centration of salts is maintained, after evaporation below the original water level, by regularly adding fresh water from a vessel standing near, so that the temperature will not be altered. The aquarium bottom is varied according to the nature and habitat of the animal being studied. Coarse mussel-shell sand is used for Amphioxus and fine slime for marine annelids like Capitella. The burrowing animals are protected from direct sunshine. Where the proper bottom is not provided many burrowing animals lose the habit in confinement. Crustaceans are very sensitive to temperatures higher than 22° Cor lower than 6° C. Some kinds of living plants and animals can be transported from the sea simply in moist water-plants. Those of other species must be placed in individual glass containers, each covered with wet parchment paper and packed in a straw basket and all carried in a
large wooden tub. For especially sensitive animals sometimes a steel flask of compressed oxygen, the "hydrobion," is attached to the transport tank. By means of a reducing valve opened at the beginning of the journey, the flow of oxygen is properly regulated. On account of injury in travelling to the apparatus, or to the animals in striking against the outflow tube, it is found more satisfactory to saturate the sea water with oxygen before the journey and so dispense with the "hydrobion."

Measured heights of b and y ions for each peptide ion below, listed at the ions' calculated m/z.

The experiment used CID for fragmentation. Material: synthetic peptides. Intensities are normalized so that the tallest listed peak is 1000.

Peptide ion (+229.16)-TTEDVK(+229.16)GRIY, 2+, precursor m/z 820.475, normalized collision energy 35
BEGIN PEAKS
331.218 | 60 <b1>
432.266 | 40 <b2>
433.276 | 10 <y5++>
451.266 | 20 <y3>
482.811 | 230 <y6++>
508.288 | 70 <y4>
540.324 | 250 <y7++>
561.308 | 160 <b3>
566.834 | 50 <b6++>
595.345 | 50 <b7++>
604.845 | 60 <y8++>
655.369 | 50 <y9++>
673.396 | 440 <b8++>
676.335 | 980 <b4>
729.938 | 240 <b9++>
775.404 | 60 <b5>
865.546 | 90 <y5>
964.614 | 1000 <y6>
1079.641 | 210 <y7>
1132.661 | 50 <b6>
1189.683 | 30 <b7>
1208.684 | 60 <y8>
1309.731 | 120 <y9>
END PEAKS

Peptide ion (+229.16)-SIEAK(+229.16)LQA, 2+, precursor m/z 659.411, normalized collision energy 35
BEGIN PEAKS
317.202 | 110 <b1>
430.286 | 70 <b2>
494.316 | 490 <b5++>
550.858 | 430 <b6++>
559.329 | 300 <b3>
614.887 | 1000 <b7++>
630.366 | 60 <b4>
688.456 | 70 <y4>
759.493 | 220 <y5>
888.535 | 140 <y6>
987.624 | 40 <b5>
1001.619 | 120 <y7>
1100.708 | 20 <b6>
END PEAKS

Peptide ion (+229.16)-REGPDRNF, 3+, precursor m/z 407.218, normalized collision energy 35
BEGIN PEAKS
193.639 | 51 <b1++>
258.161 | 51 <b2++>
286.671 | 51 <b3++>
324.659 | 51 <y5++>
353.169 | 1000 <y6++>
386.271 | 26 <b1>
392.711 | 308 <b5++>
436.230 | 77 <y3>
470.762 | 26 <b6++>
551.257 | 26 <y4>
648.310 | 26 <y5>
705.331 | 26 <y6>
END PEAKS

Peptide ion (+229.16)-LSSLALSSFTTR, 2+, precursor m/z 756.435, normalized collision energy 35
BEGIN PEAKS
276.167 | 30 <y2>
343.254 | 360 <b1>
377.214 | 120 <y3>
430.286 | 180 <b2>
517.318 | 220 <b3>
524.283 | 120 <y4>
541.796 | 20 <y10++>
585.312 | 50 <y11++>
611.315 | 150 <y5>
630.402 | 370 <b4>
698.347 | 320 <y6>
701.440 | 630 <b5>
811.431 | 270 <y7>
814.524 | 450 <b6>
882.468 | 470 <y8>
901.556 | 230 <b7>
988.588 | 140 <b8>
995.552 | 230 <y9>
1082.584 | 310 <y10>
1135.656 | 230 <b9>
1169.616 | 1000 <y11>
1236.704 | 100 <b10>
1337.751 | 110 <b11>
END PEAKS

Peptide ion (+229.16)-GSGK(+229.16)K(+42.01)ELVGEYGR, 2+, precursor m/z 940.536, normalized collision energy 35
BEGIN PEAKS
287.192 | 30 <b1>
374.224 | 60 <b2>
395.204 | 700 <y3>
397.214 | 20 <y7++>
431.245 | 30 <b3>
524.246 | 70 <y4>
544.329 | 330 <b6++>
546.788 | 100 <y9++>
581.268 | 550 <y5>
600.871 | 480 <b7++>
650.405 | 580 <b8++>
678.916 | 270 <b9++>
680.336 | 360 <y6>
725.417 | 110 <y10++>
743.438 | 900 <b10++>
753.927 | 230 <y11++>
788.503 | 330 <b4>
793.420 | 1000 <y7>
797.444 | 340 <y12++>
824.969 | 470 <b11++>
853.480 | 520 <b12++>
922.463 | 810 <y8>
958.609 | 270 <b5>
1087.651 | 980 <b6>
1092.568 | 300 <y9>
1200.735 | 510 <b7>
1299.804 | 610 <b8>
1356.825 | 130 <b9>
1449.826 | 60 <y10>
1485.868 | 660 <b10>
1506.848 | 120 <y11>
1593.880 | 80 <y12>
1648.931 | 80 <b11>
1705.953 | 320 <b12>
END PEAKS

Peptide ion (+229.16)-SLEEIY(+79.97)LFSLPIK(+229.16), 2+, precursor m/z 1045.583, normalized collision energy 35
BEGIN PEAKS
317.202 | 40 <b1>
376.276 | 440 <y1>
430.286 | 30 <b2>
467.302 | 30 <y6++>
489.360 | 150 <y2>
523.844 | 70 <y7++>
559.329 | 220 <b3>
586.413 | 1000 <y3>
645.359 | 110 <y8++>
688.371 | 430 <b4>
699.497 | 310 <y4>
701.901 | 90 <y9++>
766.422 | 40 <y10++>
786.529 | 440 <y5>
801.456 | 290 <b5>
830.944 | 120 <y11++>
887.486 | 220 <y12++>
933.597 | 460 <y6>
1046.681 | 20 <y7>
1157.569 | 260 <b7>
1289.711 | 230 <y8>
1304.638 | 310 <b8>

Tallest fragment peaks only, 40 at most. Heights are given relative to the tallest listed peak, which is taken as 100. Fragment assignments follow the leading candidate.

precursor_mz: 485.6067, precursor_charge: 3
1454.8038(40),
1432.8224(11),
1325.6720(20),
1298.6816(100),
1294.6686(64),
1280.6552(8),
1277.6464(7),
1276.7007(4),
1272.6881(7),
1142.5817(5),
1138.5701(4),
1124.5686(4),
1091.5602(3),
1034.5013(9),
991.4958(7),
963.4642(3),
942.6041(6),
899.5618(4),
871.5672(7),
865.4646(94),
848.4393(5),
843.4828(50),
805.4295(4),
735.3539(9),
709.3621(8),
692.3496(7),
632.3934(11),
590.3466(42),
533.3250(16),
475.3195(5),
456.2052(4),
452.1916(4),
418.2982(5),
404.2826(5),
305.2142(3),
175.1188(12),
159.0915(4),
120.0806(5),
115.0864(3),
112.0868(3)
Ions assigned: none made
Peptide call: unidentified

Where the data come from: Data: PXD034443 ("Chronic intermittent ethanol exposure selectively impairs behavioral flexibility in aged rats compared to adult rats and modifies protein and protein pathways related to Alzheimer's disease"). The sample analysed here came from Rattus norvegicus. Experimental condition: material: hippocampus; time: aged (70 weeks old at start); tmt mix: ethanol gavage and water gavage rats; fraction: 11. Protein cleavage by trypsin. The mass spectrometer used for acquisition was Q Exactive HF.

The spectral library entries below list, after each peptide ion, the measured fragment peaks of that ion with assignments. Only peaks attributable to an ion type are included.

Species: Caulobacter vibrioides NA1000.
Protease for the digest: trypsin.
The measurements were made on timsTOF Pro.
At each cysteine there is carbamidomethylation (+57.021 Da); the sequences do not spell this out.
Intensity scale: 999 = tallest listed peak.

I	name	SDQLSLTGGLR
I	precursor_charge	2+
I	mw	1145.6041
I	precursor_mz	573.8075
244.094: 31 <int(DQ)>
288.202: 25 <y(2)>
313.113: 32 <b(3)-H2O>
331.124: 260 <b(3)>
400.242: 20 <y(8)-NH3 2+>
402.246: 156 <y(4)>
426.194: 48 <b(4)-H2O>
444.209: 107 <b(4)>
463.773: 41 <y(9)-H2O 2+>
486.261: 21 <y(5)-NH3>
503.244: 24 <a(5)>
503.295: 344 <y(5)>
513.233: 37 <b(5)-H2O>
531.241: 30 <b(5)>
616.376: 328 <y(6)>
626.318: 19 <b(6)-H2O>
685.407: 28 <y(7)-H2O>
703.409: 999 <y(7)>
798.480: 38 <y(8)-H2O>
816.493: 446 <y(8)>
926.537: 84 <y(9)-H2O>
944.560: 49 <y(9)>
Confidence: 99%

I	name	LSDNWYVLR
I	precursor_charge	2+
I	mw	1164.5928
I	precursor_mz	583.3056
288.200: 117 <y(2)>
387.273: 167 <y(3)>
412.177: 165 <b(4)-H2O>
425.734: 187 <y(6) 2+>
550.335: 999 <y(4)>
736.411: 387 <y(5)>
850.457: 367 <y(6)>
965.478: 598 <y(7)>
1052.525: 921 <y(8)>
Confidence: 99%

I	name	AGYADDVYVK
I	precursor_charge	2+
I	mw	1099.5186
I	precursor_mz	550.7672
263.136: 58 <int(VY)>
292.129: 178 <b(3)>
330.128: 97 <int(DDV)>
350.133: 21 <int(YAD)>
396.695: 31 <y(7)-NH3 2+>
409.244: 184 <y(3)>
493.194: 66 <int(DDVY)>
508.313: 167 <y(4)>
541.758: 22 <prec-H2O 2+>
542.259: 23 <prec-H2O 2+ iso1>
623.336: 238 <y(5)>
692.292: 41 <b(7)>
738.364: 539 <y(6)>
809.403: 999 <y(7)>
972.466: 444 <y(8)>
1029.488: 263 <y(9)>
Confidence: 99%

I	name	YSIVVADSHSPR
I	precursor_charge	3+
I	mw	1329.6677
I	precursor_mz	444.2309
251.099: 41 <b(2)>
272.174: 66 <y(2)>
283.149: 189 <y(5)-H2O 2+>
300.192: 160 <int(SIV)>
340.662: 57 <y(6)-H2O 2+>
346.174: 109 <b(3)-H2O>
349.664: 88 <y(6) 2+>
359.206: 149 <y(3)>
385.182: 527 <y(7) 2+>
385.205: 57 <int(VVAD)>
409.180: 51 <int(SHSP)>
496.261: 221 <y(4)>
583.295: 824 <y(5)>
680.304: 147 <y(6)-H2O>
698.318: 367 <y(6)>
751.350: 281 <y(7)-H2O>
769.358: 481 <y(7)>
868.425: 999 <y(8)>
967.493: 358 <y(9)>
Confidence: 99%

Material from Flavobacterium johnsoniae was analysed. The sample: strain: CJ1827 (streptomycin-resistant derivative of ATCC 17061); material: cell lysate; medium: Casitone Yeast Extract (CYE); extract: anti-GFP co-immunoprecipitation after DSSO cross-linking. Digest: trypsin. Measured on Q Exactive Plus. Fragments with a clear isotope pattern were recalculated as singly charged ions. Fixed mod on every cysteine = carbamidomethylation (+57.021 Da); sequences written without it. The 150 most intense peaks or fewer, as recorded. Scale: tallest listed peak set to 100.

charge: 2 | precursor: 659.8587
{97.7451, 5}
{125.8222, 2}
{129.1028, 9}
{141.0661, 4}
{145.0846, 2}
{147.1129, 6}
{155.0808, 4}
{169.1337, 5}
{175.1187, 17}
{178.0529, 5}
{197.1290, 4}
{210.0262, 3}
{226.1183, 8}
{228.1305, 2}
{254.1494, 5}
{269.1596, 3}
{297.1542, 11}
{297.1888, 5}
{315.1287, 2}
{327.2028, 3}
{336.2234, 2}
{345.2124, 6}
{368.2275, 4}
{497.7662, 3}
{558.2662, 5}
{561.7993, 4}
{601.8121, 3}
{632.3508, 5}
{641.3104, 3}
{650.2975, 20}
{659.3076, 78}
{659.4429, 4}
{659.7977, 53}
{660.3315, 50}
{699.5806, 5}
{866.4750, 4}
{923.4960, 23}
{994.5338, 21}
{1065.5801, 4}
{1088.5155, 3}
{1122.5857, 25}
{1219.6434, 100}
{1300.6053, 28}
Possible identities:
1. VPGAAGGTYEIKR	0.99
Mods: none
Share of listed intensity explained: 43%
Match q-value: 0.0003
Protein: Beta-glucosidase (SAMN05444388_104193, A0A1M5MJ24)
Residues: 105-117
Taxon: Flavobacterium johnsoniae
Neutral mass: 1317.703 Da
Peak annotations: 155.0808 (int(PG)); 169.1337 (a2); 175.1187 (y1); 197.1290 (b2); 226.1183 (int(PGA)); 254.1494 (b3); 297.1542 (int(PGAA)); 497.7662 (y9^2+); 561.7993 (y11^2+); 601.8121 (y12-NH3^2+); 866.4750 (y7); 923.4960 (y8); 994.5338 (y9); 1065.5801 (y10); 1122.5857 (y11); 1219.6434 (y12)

The aquarial and circulatory system for fresh water is less complicated than that for sea water since it is not so necessary to use the non-corrosive materials in its construction. The water supply, from a height of 2,000 meters, is free from the excess of lime and phosphorus found in the ground water which comes through the Danube alluvium. The rain water, collected in subterranean cisterns, is also used. The more active animals, especially the carnivorous species which chase their prey, require the larger aquaria. An animal 10 cm. long should be